Predict the Future With Your Logs
[July 2013] Station maintenance logs are often thin. Sometimes it is because they are boringly similar. Other times, they get ignored in the pressure is to get back on the air as fast as possible. Yet, as Warren Shulz notes, good logs can be a most valuable tool.
Eventually, everything will break down. Even rocks. Certainly electronic gear cannot escape this rule.
Over my years as Chief Engineer at WLS AM and FM, I built a a series of complete maintenance logs. Using them effectively helped me to predict equipment failure before it happened rather than getting caught by surprise.
No doubt you have heard the advice many times that it is important to document everything you do, from studio wiring to transmitter adjustments.
These logs do not have to be part of the station log. But as an engineering log, they will add up to a wealth of information for you and your coworkers on what gear works well, what gear has exhibited problems, and the best way you found to resolve issues as they occur.
At WLS, we kept a maintenance log in a text format. It was shared by our department of two. That way we both always knew what the other was working on – and how far he had gotten.
I used that file to build both a report to management showing the work load we were managing and a “failure report” to guide me in anticipating problems.
Then Use Them
The file of failure reports is an interesting tool to get a grip on your plant.
I found after a few months of data that I could predict gear failure rate intervals. Not only did it help prevent a lot of problems, but it was a great way to show the GM what a good job we did!
In general, by analyzing the logs, we were able to develop three basic reports. We broke them down quarterly:
- an overview of the status of the facilities,
- the noteworthy maintenance and repairs performed during that time, and
- the needs that were anticipated, along with the potential costs to accomplish them – and the costs if the needs were ignored.
What You Did
Any good GM will be pleased to receive an “executive summary” report that no air-time was lost during the last quarter.
If there was any lost air time, how you managed to keep such unavoidable loss to a minimum should also be welcome.
For many managers, a short discussion of the attention you gave to the station – transmitter visits, routine maintenance (parts cleaning or replacement), testing of program audio, etc, is also a valuable report – to show you are on top of things.
Actions taken to solve problems can be summarized, with a reference to the Failure Report for more comprehensive details. For example: “Problems resolved:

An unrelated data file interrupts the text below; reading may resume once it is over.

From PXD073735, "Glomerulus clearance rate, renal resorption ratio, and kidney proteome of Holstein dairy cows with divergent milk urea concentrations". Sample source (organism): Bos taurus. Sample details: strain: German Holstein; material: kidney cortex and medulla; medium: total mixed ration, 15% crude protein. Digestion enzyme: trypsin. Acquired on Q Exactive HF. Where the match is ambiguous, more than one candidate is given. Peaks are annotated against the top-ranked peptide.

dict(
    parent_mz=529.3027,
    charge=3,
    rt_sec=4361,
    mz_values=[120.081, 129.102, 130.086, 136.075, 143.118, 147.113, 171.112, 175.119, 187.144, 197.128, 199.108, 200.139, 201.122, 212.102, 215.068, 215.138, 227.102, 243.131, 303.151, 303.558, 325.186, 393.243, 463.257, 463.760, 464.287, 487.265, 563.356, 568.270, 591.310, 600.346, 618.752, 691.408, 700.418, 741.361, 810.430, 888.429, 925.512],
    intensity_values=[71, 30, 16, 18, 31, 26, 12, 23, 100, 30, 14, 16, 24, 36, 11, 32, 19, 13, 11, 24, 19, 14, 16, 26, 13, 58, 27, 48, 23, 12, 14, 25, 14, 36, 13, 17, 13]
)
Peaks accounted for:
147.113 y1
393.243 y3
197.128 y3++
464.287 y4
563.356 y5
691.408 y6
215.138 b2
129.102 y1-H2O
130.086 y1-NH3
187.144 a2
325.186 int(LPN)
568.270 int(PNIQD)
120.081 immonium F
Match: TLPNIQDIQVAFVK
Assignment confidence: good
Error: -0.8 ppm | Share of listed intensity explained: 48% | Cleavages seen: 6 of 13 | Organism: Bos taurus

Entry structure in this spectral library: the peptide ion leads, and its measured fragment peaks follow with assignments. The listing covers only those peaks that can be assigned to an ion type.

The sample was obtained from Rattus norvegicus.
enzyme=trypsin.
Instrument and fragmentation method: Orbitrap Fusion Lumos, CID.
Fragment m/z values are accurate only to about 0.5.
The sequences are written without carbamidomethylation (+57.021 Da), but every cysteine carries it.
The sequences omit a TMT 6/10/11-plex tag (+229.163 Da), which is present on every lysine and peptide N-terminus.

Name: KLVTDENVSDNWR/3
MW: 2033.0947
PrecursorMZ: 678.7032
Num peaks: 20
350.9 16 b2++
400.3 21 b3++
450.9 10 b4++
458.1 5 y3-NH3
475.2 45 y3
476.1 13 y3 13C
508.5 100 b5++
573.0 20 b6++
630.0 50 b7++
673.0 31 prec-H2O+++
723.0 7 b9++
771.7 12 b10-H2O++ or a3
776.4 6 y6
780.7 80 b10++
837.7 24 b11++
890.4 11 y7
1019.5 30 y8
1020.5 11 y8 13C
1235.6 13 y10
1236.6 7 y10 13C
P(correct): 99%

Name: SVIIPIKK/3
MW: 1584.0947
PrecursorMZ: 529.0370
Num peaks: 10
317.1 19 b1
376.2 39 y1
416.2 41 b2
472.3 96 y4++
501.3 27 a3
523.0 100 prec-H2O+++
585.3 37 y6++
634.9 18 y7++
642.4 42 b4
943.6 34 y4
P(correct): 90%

- Air leak to main antenna coax line was solved with a new connector installed on Heliax jumper to main antenna: see report #56
- Site total failure: see report #117
- FM Transmitter Power amplifier instability checks are complete but condition is unresolved: description under failure report #62 for ongoing work.”
The status of ongoing projects is another proper topic for inclusion. Noting which projects have been finished, which ones still are in process, and which ones need to be kick-started will tell the GM that you have everything under control as much as possible.
The failure report takes a deeper look at what happened and what was done to reduce the chance of repetition.
I preferred a spreadsheet format for this report, as it gave me some easy to follow columns and color-coded status notes.
A section of a failure report
What Needs to Happen
Of course, the greatest benefit of all this documentation is that it helps you to know what is likely to fail, how, and when – not always to the minute, but close enough to develop priorities in your work day.
I started with “Compliance” issues, those dealing with authorities/regulators. It was a high priority to ensure we would have no issues with government agencies. Nor we did want to allow situations to develop where an insurance company could deny coverage.
Top of the list: everything required by the FCC Rules and Regulations that apply to the stations.
Knowing, for example, the life-span of the tower beacon, I usually could schedule the re-lamping before any failures occurred.
Ditto for tower painting, tube life for tube transmitters (which also settles into a predictable range), and air filter replacements.
We also learned that if certain kinds of “event” happened that we knew would stress a transmitter, it is time to put the auxiliary transmitter on the air and start a full maintenance check. Things like that.
It’s In the Logs
Sure, a lightning strike will change everything. But 99% of the time, we could anticipate the needs of our facility – and could report that lost air time usually could be counted in seconds over a long span.
Also over time, we could use the data to build a failure trend graph, which showed that the “failure event cycle” actually had a statistical performance.
Graphing failures by incident and average
Even as the number of failure fluctuated, we could show the average remained pretty constant.
This helped GMs understand more about what we were doing – except for one GM who had the rather novel idea that “temporary transmitter interruptions is completely unacceptable” and issued a memo demanding the manufacturer fix it so it would never happen again. Fortunately, he did not last very long.
Good logs went a long way to enable our operation to make our days a lot less stressful over the years.
May your “system” of logs and their use bring similar operating successes to your facility.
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Warren Shulz was the Chief Engineer for WLS in Chicago, IL for many years. Now retired in Griffith, IN, his new career is to remodel his basement when he is not out visiting family. You can contact Warren at: firstname.lastname@example.org